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Publication numberUS8964564 B2
Publication typeGrant
Application numberUS 13/598,350
Publication date24 Feb 2015
Filing date29 Aug 2012
Priority date18 Mar 2008
Also published asUS8259584, US20090238074, US20120320753
Publication number13598350, 598350, US 8964564 B2, US 8964564B2, US-B2-8964564, US8964564 B2, US8964564B2
InventorsJean-Philippe Marcel Vasseur, David Delano Ward, Stefano Benedetto Previdi
Original AssigneeCisco Technology, Inc.
Export CitationBiBTeX, EndNote, RefMan
External Links: USPTO, USPTO Assignment, Espacenet
Dynamic reroute of network traffic
US 8964564 B2
Abstract
In an example embodiment, a method is provided that receives a broadcast of available bandwidth from a first routing device. A congestion of traffic is detected along a downstream path to a second routing device. This second routing device is an immediate downstream neighbor. As such, an alternate path is established to the second routing device by way of the first routing device based on the available bandwidth in the network and a portion of the traffic is transmitted along the alternate path.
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Claims(14)
What is claimed is:
1. A method comprising:
in response to traffic congestion along a primary downstream path to a second routing device, establishing an alternate path to the second routing device by way of a first routing device based on an available bandwidth of the first routing device and transmitting a portion of traffic bound for the second routing device along the alternate path, the second routing device being an immediate downstream neighbor;
after establishing and transmitting the portion of the traffic along the alternate path, detecting a non-congestion condition along the primary downstream path to the second routing device;
after detecting the non-congestion condition along the primary downstream path, delaying a determination of whether to remove the alternate path to the second routing device for a selected time period;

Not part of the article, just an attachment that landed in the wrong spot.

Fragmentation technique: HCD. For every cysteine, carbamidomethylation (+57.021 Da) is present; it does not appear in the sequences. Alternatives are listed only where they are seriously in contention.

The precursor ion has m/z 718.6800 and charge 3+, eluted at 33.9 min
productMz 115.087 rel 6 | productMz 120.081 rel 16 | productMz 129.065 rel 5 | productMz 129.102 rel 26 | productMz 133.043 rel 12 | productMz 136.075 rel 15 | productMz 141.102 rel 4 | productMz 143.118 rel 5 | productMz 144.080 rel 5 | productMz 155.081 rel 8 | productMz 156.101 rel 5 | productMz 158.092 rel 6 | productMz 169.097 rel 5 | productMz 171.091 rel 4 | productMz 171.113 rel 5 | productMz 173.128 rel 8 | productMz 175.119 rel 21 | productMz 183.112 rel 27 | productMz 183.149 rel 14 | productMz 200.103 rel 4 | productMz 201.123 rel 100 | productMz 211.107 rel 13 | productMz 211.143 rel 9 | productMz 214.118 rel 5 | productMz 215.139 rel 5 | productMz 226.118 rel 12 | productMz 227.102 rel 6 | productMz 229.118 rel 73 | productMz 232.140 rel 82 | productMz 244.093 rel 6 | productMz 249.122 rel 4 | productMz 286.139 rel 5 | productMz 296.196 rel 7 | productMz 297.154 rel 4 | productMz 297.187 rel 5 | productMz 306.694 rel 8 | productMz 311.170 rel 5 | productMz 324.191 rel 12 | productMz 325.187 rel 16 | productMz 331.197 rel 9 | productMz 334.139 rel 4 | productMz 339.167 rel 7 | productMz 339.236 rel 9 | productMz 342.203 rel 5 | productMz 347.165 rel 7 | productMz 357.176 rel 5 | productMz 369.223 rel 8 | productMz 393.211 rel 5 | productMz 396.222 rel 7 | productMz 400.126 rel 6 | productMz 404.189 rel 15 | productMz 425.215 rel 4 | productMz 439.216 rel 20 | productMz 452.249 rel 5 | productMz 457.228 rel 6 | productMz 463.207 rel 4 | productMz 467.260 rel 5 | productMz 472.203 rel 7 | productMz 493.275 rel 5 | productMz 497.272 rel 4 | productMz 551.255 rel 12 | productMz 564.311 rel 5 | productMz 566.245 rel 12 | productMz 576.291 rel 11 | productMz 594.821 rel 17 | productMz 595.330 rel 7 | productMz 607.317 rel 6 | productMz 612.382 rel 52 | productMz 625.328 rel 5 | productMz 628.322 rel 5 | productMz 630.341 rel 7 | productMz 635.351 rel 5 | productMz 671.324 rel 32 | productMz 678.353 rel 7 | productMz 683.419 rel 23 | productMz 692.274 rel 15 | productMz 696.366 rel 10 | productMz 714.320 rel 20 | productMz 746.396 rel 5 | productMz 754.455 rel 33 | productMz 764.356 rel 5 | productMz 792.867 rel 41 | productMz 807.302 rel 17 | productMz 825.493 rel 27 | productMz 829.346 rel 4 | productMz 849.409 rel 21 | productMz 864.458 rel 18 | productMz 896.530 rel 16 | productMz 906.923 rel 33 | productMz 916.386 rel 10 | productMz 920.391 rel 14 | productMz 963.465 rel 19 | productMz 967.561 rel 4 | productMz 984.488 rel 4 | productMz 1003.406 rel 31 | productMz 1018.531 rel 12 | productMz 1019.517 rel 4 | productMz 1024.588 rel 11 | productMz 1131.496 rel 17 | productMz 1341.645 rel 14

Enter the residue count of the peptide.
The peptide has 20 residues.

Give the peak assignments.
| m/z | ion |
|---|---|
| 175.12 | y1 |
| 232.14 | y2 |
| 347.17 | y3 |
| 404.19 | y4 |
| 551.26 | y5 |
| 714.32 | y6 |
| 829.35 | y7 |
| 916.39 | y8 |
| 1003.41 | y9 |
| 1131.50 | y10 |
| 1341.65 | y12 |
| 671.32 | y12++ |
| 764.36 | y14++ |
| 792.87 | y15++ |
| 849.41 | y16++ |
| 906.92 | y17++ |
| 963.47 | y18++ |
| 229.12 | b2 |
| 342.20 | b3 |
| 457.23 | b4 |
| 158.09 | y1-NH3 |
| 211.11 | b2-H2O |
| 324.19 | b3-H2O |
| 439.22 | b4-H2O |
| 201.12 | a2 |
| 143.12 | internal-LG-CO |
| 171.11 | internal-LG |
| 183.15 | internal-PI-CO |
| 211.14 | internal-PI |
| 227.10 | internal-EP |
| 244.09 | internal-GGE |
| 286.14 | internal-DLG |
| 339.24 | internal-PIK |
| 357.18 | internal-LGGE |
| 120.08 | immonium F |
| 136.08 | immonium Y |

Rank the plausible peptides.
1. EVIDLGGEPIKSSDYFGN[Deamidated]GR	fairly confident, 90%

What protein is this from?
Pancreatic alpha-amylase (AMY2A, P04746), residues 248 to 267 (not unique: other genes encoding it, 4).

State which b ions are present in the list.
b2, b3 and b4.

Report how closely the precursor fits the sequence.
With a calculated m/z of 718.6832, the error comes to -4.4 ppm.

detecting a continued non-congestion condition along the primary downstream path after the selected time period has elapsed; and
in response to detecting the continued non-congestion condition along the primary downstream path, removing the alternate path and transmitting the traffic including the portion of the traffic along the primary downstream path to the second routing device.
2. The method of claim 1, wherein the detecting of the non-congestion condition includes:
measuring a link utilization of the primary downstream path to the second routing device; and
determining that the link utilization falls below a threshold.
3. The method of claim 1, wherein the primary downstream path is a label switched path.
4. The method of claim 1, further comprising: establishing a second alternate path to the second routing device by way of the first routing device and transmitting additional traffic along the second alternate path to the second routing device;
after detecting the non-congestion condition along the primary downstream path to the second routing device, delaying a determination of whether to remove the second alternate path to the second routing device for a second selected time period;
detecting the continued non-congestion condition along the primary downstream path after the second selected time period has elapsed; and
in response to detecting the continued non-congestion condition along the primary downstream path after the second selected time period has elapsed, removing the second alternate path and transmitting the traffic including the additional traffic along the primary downstream path to the second routing device.
5. The method of claim 1, wherein the selected time period is a random time period.
6. A non-transitory machine-readable storage medium having embodied thereon instructions executable by one or more machines to perform operations comprising:
in response to traffic congestion along a primary downstream path to a second routing device, establishing an alternate path to the second routing device by way of a first routing device based on an available bandwidth of the first routing device and transmitting a portion of traffic bound for the second routing device along the alternate path, the second routing device being an immediate downstream neighbor;
after establishing and transmitting the portion of the traffic along the alternate path, detecting a non-congestion condition along the primary downstream path to the second routing device;
after detecting the non-congestion condition along the primary downstream path, delaying a determination of whether to remove the alternate path to the second routing device for a selected time period;
detecting a continued non-congestion condition along the primary downstream path after the selected time period has elapsed; and
in response to detecting the continued non-congestion condition along the primary downstream path, removing the alternate path and transmitting the traffic including the portion of the traffic along the primary downstream path to the second routing device.
7. The storage medium of claim 6, wherein the detecting of the non-congestion condition includes:
measuring a link utilization of the primary downstream path to the second routing device; and